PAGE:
“Had Goodman not have donated that land to us, that is what it would have cost us,” Rozell said, adding they would have had to pay $500,000 and the state would have had to pay $500,000. "We did not have to pay that $500,000 because of the land donation. That property, including the land and just a portion of land that we got to count towards the grant, brings that facility to just shy of $1.6 million.”

Bryant and Rozell also went over percentages during the meeting. Rozell said she tallied the percentage of actual cost because she deals in numbers. 

“Dollars is dollars,” Bryant said. 

Bryant said he wanted Rozell to present a cost analysis to the public so the public could make their own decisions and get the truth out there. 

“Is any of this creative accounting?” Bryant asked Rozell. 

“No, sir, this is straight math by law,” Rozell said. “I've always said, 'I love math because no matter what, two plus two is always four. There are no other ways that you can add numbers. Numbers are numbers.” 

“My only other comment is, since allegations are made that creative accounting is going on in this process, go ahead and try to prove it,” Bryant said. 

“Whether you agree with cost or what it's spent on, or whether we should have built that soccer field or not, that is no opinion of mine,” Rozell said. “My job is to present the numbers, and that is what I have done.” 

Bryant believes allegations towards a “key employee” should be cleared up, because if they are not, “she carries that with her.” 

“It's not right, it's wrong,” Bryant said. “I'm not going to tolerate our employees being targeted.” 

Hartman defended her comments. She said she was contacted by the Elk Valley Times and was given the cost analysis. She said those were true figures and, according to what she had, they were close. 

“I have no reason to question that,” she said. “I did not target any employee. What I meant by the creative accounting -- and that is what I told the paper … -- what I've said all through this whole process is it's a $1.5-million project. 

"You take the land out of that, it's $1 million project. We got a $500,000 grant, which leaves the balance of $594,000 and some odd dollars. That's plain math. That's basic math. 

“Who is going to pay that $594,000? The creative part is we are not telling the taxpayer the truth, really. We're giving them the figures, but we are kind of changing it. It doesn't say the taxpayer owes $594,000. We took out $206,000 out of the UDAG fund. That UDAG fund has been sitting here idle for years. It could have been used for a lot of things. It was not used for its intended purpose.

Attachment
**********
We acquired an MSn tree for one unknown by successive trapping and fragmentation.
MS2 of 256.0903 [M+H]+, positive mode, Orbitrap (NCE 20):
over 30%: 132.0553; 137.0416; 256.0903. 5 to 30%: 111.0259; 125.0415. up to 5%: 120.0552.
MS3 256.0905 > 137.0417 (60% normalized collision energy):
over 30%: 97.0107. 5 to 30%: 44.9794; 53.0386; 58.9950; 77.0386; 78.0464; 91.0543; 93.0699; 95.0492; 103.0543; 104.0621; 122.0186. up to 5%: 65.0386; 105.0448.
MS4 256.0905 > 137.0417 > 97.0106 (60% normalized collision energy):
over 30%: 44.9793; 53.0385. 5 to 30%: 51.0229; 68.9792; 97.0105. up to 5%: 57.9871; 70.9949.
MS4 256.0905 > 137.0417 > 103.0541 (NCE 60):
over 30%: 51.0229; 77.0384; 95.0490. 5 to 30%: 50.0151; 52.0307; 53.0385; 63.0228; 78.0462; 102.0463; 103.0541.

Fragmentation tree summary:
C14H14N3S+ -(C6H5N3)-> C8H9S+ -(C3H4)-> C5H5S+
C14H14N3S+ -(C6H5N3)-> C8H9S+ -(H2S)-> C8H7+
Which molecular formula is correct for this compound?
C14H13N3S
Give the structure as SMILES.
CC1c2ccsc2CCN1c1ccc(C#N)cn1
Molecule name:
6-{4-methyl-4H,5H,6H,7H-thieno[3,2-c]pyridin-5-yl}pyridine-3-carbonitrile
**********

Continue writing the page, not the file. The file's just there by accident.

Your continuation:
"So, we take that balance and put it over here. That's taxpayer money. Now, we're going to call it what we want to in this analysis, but that's money that could have gone to help with sidewalks and a lot of different things for the city. 

“Then we go down here and say it's paid through bond funds. That's true. I never questioned that. I never denied that. But, who is going to pay back the bond? The taxpayer.” 

Hartman said that leaves a balance of $168,000.

“Who is going to pay that back?” she asked. “We labeled it as capital funds. That is taxpayer money.”

Hartman said it's $594,000 that the taxpayer is going to have to pay, and that was the intent of her comment. 

“I want the taxpayer to know that is your money,” she said. “That is basic math.” 

Bryant said he doesn't know what is wrong with anybody not being able to see what is going on here. 

“We get grants all the time,” he said. “So, what you are saying is we need to stop grants, because the city taxpayer is going to pay for them. We need to stop all grants?”

Hartman said that is not what she is saying. 

“The grant is just like any other grant,” Bryant said, adding whether state-funded or federal-funded, someone is going to pay for that grant. 

He said taxpayers will have to pay the same amount of state taxes whether the city gets a grant or not. The city got state approval to use the UDAG funds that had been there for more than 10 years, Bryant said. 

Bryant said the issue is the allegations of creative accounting.

“Every bit of this (soccer complex funding) has come before the board,” Bryant said.  “The board has approved every step that we've made. We've done everything according to accounting rules, if I'm not mistaken. … If you put out in the public that these kind of things are going on, you are going to have to be able to prove it. And, you can't prove it. Everything we've done has been above the board.” 

Bryant said he appreciates Rozell and has confidence in her and what she had done. 

“I will back every employee with the City of Fayetteville as long as they do right,” he said. “You've done right.”  

Rozell said she takes her job very seriously.

“I hold myself to a high set of standards, morals and ethics,” she said. 

Hartman reiterated she did not accuse anyone and said she verified the figures when she was contacted, but the difference is $594,000.

“It's time for this board to stand up for its employees,” Bryant said.